By Dick Gabriel


As 2016 came to a close, it found John Calipari readying his team for Southeastern Conference play and a run at another national championship. Twenty years ago, the Wildcats made it to the top. And earlier this year, they got together to talk about it, and make the case that theirs is the greatest college basketball team in the “modern era,” if not all time. 

Rick Pitino’s 1995-96 team gathered in Miami in late August for a reunion. They had been honored in Lexington in 2013, when Calipari had arranged for them to receive unique NCAA championship rings (anyone who wins an NCAA championship, team or individual, gets a ring. It’s up to the individual teams to create their own, if they choose.) 

Some of the players had gotten together last spring in Louisville, where Utah Valley State, coached by former teammate Mark Pope, was playing against Pitino’s Cardinals. After the game at dinner, they began to discuss a reunion. One of them suggested Miami. Perfect, said Pitino, who owns a home there. The party planning was underway.

In between golf outings and yacht excursions, some of them sat still long enough to be interviewed by people who are producing a documentary on their ballclub, people who asked them about their claim to all-time greatness.

Pitino adds the qualifier about being the best in the past 40 seasons. “I can’t go back to the Wooden era,” he says, referring to John Wooden, who coached UCLA to 10 NCAA titles during the 1960s and ‘70s (his last coming at the expense of Joe B. Hall’s UK team, in 1975).

Jeff Sheppard can.

That’s because the former shooting guard played for a coach who excelled at creating defensive game plans that could stop teams led by superstar post players. On their run to the title, the Wildcats beat Massachusetts, led by eventual Player of the Year Marcus Camby, and Wake Forest, featuring Tim Duncan, now regarded as the best power forward in the history of the NBA.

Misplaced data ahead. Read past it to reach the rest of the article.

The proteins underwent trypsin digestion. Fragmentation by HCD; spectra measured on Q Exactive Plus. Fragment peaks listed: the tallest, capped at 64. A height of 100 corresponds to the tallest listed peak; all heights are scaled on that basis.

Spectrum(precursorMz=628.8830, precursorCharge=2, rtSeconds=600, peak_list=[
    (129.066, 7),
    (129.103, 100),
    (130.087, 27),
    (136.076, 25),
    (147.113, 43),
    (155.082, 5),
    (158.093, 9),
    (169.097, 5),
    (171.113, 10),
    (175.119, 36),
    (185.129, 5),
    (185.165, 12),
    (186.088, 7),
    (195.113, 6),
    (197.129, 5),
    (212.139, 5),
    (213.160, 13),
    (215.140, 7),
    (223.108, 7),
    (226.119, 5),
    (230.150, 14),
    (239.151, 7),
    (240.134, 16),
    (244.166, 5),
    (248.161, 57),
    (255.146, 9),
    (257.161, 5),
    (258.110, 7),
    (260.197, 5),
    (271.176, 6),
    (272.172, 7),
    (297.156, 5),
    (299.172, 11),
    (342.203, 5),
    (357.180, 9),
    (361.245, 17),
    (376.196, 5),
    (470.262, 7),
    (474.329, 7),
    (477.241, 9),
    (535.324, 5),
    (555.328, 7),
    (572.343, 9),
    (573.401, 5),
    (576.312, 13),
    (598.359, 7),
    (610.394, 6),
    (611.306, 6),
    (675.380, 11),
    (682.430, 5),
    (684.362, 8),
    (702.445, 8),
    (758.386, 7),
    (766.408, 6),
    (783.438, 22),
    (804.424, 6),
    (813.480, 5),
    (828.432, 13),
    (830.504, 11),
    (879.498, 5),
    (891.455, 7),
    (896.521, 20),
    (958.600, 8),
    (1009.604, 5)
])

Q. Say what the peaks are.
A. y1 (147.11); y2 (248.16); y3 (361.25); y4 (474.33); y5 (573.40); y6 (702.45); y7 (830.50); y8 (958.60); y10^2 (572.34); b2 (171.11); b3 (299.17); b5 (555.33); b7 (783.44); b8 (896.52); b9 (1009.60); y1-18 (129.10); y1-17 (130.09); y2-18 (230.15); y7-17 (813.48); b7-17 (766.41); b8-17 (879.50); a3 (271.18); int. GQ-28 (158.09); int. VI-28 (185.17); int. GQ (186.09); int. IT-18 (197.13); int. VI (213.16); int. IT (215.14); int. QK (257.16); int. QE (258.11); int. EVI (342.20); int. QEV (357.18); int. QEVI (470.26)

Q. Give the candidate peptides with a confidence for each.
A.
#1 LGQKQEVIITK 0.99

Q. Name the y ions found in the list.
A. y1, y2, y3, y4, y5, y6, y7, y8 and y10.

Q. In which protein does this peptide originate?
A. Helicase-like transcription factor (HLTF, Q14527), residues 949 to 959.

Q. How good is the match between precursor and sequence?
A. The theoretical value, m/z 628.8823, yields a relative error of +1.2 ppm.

Sheppard takes aim at the two best college centers in history, both UCLA products. 

“When someone says, ‘How would you have stopped Bill Walton from making every shot?’ I would say, he wouldn’t have shot it,” Sheppard says. “ ‘How would we have stopped Lew Alcindor?’ We would have double-teamed him as he caught the ball, as we did Tim Duncan and Marcus Camby.”

Anthony Epps was the point guard on that team. He believes in his guys, no matter who they were facing.

“We win. Hands down, we win,” he says. “Because of our mindset – when others thought they could beat us, we took our game to another level.”

He even says his Wildcats would have beaten the 2012 UK championship team, led by the likes of Anthony Davis and Michael Kidd-Gilchrist.

“For all those Kentucky fans out there, the2012 team was great,” Epps says. “They had a lot of great talent. But the ‘96 team beats them in my mind. I know they had a great team but I think we’re the greatest team in Kentucky history.”

Pitino agrees, and stood before his team, on a party boat in a Miami marina, to explain why.

“[As a] coach today, the last team I’d want to play on the face of the earth is [the 1996 UK team],” he told them. “I could not devise anything to beat our team. Nothing.”

“Nobody realizes how good we were. We know it, because we were there every day in practice. There’s not a team in the last 35 years that can compete with us.”

Then the “modern era” qualifier went out the window, right into the ocean.

“We were the most dominating college basketball team of all time,” he said.

Of course, there’s no way of knowing. But it’s fun to talk about, especially through the prism of 20 years of memories.